Gateshead firm Prism Financial Advice has been ordered to pay compensation by the Financial Ombudsman Service (FOS), after the Ombudsman concluded that the firm did not fully explain the implications of encashing an investment bond. It was apparently not explained to the client that, as a higher rate taxpayer, he would be subject to chargeable gains on the growth in the value of the bond.

Prism said that, on the basis of the information it held on the client, Mr J, it had every reason to believe he was a basic rate taxpayer. According to the firm, Mr J failed to respond to his adviser’s efforts to contact him in January 2016, shortly before he tabled his complaint. The suggestion here is that, had contact been made at this time, the firm may have been able to fully understand his updated tax position.

Prism accepted that it had been guilty of “communication failures”, and offered Mr J £500 in compensation, in addition to offering to reduce the initial advice fee for the bond from 3% to 1%.

However, it contested the main elements of the complaint, saying that the client only fell into the higher-rate tax band as he chose to work additional overtime, and that as a firm, it could not reasonably have been expected to know that he would become a higher-rate taxpayer.

However, after a final decision by ombudsman Tony Moss, the firm must now pay Mr J £3,889, in addition to the £500 it has already offered. The £3,889 figure is made up of the amount of the revised 1% advice fee, plus the tax liability incurred by Mr J on encashment. Additional compensation based on an interest rate of 8% must also be paid by the firm.

In giving his decision, Mr Moss also questioned whether the client had actually benefitted from being advised to encash his bond and take out a new investment. Mr Moss comments:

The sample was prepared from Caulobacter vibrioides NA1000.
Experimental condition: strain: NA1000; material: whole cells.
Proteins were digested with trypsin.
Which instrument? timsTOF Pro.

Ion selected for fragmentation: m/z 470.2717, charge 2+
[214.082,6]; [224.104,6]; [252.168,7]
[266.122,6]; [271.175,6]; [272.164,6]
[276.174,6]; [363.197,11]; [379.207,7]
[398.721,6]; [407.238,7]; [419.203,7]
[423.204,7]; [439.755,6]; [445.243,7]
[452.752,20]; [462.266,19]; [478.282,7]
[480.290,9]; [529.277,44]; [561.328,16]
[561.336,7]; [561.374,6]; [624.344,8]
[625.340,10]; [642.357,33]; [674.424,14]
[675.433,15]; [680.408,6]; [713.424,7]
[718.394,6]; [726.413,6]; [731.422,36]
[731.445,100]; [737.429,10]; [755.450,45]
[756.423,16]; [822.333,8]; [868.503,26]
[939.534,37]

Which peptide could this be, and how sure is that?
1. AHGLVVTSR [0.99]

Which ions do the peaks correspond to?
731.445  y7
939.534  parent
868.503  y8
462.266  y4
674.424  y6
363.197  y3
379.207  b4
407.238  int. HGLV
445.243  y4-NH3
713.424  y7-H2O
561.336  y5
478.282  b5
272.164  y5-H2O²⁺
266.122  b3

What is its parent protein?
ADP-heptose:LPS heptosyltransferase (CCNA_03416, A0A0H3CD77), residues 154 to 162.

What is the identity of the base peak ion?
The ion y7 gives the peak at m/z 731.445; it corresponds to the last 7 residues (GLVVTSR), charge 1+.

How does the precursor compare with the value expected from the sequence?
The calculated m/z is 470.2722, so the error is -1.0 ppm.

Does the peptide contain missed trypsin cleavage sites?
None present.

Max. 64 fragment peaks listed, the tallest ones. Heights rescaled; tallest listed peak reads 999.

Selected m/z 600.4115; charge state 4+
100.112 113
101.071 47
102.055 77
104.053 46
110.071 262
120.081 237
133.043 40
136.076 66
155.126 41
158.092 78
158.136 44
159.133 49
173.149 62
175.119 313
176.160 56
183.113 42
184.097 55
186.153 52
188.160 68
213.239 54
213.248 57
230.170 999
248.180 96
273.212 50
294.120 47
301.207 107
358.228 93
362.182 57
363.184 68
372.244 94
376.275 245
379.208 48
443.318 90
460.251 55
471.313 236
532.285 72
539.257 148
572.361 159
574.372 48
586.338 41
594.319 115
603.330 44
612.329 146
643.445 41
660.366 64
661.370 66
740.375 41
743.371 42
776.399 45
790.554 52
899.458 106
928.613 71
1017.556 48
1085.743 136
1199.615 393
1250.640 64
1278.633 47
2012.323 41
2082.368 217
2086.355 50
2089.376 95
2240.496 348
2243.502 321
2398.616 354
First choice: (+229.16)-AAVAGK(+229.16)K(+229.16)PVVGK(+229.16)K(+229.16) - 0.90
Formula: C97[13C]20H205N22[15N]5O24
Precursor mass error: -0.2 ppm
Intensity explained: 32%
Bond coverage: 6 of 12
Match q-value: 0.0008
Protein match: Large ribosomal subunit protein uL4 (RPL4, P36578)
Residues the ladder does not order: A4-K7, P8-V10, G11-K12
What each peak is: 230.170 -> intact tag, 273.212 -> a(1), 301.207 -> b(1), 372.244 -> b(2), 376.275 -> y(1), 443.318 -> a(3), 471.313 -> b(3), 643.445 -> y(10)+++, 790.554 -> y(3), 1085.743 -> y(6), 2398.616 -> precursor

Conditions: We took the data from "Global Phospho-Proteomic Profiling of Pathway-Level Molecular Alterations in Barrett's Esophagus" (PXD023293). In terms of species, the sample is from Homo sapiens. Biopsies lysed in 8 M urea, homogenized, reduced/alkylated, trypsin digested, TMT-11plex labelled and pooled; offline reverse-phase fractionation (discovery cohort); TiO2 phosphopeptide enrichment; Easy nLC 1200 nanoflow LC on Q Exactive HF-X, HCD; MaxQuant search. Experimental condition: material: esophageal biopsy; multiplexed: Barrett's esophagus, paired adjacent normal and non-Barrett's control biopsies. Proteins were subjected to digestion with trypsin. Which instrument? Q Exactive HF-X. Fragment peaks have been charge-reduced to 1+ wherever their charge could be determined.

“The adviser makes highly generalised references to the existing investments no longer offering the benefits they once did without offering any specific concerns about the bonds in question. Equally, he offers no detailed explanation as to why the proposed new investments would deliver better growth potential etc.

“Crucially, the advisor does not explain why the existing portfolio could not be adjusted to potentially improve performance or provider greater flexibility etc. thereby avoiding encashment chargeable gains and new set-up charges. If Mr J had not been advised to go down this route he would not have incurred either a new set-up charge or a chargeable gain. He would have kept his original bonds and avoided both of these.”

Mr Moss adds that the firm failed to explain the potential tax liabilities in the suitability report that was issued to Mr J when the bond was taken out.

This case highlights several important points for advisory firms to consider:

  • When recommending that clients encash one investment product in order to invest the monies in another product, the transfer must genuinely benefit the client
  • Firms should make every effort to remain in contact with their clients, and to fully understand their changing financial situation
  • Suitability reports should highlight any tax issues associated with the products being recommended

The information shown in this article was correct at the time of publication. Articles are not routinely reviewed and as such are not updated. Please be aware the facts, circumstances or legal position may change after publication of the article.